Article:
Bob Forrest was one of the worst junkies in Hollywood
He got sober for good in 1996, after 24 stints in rehab
He is Dr. Drew Pinsky's "head counselor" on "Celebrity Rehab"
A documentary on his life opens in theaters in January
One by one, the famous train wrecks and no-name junkies come to see the addict whisperer in his sunny aerie above the fabled corner of Hollywood and Vine. Eleven stories above the strip clubs and head shops and crowded sidewalks embedded with shiny golden stars, they seek Bob Forrest’s help in fighting their demons.
Forrest is a former rocker known for his intoxicated rants and onstage antics as the lead singer of the post-punk band Thelonious Monster. Yes, he fell off the stage and set the props on fire. That was part of the draw. Yes, he cursed out Jesus, said scary things about the first George Bush and mangled “The Star Spangled Banner.” That was over the top. And yes, he planned to kill himself on stage during a concert but chickened out. That was the monster talking.
He was one of the worst heroin junkies on the Hollywood club scene until he shocked everyone by getting sober in 1996. He says he delivered cocaine, crystal meth and heroin to some of the most famous people in the world. Helping addicts stay sober is his shot at redemption, or as Forrest puts it, “breaking even on some of the sh—y things I did in the past.”
Heads turn when Forrest strolls down Hollywood Boulevard. Some people recognize him as Dr. Drew Pinsky’s trusty sidekick from VH-1’s “Celebrity Rehab.” He refers to himself as “the guy in the hat,” and it’s hard to miss that trademark fedora atop a shoulder-length reddish mop. His pale blue eyes peer out at the world from behind thick, black spectacles – the type musician Elvis Costello wore as an angry young man.
Forrest’s lined, pockmarked face is a road map of what a couple of decades of hard drinking and drugging can do to a person. He laughs when he tells the story about being mistaken for a panhandler when he showed up earlier this year for a guest appearance on Piers Morgan’s CNN show.
But Forrest knows his look resonates with clients, most of whom are 20-something and see him as “this cool old guy.” His footnote in music history – his band opened for The Red Hot Chili Peppers and Jane’s Addiction – and stories of rock ’n’ roll excess give him street cred with the addicts he counsels in his office at Hollywood Recovery Services. He takes on about eight clients at a time – some famous, some wealthy, some with no money to pay him.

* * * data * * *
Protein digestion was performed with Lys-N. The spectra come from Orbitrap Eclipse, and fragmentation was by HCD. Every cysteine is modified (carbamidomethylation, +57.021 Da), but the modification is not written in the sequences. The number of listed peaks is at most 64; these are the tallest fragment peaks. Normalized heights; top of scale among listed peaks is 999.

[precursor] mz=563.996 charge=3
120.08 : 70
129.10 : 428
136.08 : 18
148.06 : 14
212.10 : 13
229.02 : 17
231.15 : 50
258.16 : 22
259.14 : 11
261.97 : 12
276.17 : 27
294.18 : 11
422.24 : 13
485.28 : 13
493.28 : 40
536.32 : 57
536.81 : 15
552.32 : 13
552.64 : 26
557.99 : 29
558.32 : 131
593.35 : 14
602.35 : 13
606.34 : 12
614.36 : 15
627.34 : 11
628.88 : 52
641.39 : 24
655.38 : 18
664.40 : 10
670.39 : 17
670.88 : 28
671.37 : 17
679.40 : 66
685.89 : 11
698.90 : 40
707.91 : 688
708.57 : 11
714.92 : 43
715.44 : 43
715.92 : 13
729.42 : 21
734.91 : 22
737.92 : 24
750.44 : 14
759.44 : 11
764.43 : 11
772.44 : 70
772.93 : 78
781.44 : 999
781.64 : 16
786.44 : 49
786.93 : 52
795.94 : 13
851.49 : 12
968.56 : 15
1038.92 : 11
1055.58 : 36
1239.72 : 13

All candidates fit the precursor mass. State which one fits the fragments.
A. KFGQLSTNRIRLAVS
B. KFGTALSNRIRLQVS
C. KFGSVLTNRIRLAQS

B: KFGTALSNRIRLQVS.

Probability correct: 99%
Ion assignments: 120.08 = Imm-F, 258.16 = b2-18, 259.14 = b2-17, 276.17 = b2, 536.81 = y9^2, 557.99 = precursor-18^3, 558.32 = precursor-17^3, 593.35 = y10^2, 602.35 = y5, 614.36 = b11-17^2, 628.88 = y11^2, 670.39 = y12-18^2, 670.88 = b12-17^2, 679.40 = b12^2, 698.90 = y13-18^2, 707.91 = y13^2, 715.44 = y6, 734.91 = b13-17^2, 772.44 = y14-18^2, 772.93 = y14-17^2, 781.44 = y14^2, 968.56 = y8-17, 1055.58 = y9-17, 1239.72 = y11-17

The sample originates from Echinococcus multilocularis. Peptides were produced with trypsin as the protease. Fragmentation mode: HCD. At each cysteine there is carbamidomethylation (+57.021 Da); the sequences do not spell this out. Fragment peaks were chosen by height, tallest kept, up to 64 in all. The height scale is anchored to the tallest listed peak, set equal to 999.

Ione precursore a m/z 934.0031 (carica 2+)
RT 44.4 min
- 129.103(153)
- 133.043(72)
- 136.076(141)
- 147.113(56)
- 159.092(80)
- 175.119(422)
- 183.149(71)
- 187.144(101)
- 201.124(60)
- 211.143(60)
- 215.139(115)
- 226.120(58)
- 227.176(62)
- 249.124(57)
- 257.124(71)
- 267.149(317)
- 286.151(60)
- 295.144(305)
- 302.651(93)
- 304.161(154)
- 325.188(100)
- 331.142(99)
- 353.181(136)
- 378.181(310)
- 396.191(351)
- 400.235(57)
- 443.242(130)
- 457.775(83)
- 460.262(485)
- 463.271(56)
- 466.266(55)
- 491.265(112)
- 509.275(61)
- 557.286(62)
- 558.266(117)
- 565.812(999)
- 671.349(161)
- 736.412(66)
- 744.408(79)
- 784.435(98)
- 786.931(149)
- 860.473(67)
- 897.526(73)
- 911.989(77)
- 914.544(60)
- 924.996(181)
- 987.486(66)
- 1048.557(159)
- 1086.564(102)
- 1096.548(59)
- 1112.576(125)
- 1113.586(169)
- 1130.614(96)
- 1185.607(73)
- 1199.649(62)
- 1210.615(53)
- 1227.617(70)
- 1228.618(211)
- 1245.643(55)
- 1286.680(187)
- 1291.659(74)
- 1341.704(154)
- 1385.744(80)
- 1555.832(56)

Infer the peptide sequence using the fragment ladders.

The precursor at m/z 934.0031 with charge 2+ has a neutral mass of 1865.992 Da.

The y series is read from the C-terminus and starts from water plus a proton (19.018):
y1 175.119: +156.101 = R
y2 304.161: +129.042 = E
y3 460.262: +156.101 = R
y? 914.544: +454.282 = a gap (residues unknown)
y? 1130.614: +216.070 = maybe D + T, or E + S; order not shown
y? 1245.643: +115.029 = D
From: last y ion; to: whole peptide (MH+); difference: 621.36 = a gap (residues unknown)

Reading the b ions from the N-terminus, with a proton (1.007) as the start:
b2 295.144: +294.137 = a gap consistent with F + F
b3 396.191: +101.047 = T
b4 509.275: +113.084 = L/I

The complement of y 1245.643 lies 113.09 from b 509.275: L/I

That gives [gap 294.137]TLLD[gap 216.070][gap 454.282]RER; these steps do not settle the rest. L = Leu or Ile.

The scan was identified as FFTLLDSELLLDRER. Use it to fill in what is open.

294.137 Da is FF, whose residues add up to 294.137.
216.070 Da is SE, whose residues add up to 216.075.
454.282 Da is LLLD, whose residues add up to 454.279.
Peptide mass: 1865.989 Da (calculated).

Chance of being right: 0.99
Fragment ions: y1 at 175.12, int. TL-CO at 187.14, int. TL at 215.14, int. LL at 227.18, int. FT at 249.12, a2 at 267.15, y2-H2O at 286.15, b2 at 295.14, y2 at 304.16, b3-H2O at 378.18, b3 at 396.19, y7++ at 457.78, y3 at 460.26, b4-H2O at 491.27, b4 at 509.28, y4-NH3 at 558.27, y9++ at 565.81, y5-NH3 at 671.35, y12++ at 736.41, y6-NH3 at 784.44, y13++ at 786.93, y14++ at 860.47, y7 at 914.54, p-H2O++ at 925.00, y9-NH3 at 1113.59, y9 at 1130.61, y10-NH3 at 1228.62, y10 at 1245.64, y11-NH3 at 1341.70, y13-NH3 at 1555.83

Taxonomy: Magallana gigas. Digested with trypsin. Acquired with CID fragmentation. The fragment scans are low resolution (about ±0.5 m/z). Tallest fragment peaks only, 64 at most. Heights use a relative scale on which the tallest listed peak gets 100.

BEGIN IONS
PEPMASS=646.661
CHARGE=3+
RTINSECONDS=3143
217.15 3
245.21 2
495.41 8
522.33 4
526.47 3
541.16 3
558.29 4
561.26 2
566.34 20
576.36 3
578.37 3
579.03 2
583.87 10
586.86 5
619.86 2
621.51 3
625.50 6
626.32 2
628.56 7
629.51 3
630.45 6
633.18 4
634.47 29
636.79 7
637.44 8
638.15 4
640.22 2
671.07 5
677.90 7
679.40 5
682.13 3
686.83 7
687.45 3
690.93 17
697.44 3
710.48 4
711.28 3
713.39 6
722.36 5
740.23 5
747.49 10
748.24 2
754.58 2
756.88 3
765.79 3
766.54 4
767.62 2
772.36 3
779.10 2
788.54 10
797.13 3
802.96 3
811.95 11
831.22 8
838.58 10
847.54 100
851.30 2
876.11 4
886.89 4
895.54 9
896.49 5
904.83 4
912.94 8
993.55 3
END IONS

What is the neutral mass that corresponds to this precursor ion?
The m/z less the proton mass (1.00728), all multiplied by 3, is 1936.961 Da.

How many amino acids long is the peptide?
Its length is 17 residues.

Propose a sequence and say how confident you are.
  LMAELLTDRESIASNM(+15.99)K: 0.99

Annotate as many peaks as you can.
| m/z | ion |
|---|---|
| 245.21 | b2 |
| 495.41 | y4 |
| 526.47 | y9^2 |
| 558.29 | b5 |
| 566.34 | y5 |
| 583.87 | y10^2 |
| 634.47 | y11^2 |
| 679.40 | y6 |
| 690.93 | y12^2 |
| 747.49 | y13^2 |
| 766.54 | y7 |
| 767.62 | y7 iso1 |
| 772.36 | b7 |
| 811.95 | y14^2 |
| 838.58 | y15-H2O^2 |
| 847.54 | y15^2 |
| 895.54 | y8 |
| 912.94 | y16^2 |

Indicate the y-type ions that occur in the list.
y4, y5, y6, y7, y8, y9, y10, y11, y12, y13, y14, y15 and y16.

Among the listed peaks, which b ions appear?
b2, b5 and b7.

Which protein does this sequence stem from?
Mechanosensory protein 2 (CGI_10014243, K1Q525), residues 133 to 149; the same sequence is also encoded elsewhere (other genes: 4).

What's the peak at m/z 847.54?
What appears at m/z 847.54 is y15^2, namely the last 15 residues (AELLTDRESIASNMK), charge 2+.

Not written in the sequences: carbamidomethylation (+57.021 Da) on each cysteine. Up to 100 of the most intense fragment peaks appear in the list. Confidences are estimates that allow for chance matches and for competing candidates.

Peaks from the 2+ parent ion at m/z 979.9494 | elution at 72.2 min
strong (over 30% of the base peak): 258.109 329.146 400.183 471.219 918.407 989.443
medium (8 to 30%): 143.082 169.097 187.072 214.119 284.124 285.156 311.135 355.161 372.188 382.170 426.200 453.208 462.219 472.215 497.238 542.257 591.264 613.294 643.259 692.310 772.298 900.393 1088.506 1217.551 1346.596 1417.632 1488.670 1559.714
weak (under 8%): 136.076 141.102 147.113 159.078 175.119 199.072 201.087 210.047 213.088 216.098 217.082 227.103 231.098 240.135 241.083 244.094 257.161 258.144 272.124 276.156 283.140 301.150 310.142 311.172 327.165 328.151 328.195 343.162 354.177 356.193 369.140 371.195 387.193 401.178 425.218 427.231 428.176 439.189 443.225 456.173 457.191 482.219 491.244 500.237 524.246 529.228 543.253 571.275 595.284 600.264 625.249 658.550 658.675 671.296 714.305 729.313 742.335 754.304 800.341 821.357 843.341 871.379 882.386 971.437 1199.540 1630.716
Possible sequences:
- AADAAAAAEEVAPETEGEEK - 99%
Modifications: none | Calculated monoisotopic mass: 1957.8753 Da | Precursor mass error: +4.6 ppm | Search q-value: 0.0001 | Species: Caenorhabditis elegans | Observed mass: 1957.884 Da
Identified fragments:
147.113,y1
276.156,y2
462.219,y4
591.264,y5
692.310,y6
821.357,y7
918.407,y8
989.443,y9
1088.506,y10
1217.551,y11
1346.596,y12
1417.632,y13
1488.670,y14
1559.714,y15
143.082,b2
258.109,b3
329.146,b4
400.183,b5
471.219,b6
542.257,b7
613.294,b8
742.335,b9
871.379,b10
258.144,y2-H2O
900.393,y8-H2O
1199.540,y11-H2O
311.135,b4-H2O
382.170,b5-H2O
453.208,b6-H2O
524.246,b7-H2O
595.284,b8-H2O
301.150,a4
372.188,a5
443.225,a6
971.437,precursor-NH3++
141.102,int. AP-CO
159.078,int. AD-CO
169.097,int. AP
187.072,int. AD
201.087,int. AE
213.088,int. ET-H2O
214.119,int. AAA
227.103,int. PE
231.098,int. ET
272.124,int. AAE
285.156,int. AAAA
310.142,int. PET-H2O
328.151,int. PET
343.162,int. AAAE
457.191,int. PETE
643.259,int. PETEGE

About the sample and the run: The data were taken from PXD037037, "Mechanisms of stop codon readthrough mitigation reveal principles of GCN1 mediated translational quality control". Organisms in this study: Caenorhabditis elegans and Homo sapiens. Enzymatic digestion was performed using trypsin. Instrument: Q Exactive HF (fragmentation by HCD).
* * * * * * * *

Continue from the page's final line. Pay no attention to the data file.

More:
He’s undeniably charismatic and articulate and funny. And he has an uncanny way of getting through to even the most defiant addicts.
“Bob hasn’t forgotten what it’s like to be a junkie,” says actress and “Celebrity Rehab” alum Mackenzie Phillips. “He doesn’t talk down to you.”
Actor Eric Roberts (brother of Julia, father of Emma) is another “Celebrity Rehab” grad who kicked cocaine years ago and is on a mission to abstain from marijuana for 1,000 days. He calls Forrest “an instinctive genius.”
“Dr. Drew is a little clean-cut for my taste, but Bob is Mr. Funky,” he says, stopping by Forrest’s office one morning. “Don’t get me wrong, though. Bob will kick your ass.”
Now that he’s 50, and with 16 years of sobriety behind him, Forrest has found his niche in Hollywood. He’s a homegrown addict with a unique perspective on the deadly cocktail of addiction and fame.
As Forrest recounted his life story late last month, the sordid details of Michael Jackson’s overdose death were being detailed in court, starlet Lindsay Lohan and her father were in and out of jail again, and the final word came down on what killed singer Amy Winehouse: alcohol poisoning. It was just another week in the endless real-life drama of celebrity addiction.
What does Bob Forrest, addict whisperer and self-described straight shooter, have to say about fame and flameout? Plenty.
“I live in the belly of the beast. I have an office here in Los Angeles, and I have an office in Las Vegas. I don’t know how you could possibly see any more of this fame and ridiculousness.”
Experience has been his teacher.
The monster comes knocking
“My life is measured by album releases and the deaths of friends,” Forrest says. And the reign of the monster.
Recalling those times, this natural-born raconteur mixes up names, dates, and even the cities he was in. Is that the result of decades of drug abuse, or simply a function of being 50? Hard to say.
He tells a hilarious story about shooting cocaine in a motel with a famous rock star in Cleveland – or was it Chicago? – and hearing helicopters outside. Paranoid, they were sure the cops were coming with a SWAT team. Let’s pretend we’re asleep, they decided, crawling under the covers of the two queen beds.
What seemed like hours later, Forrest says he whispered, “Dude, we’ve got our clothes on. They’re gonna know we’re faking.” By then, the sun was up. They peered out the window and realized why they’d heard helicopters: The motel was next to the airport.
Forrest’s relationship with drugs may have its roots in childhood trauma, which he and PInsky see as the perfect petri dish for addiction. His life started out smoothly; he was a privileged kid – and a decent golfer – who was the center of attention at home in Palm Springs, California.
Sure, his parents drank, but didn’t everyone’s? One day, while they were drinking, a secret slipped out, and the bottom dropped out of Forrest’s world. His sister, he learned, was actually his mother. “Sister mom,” he calls her. And the people he thought were his parents were his grandparents.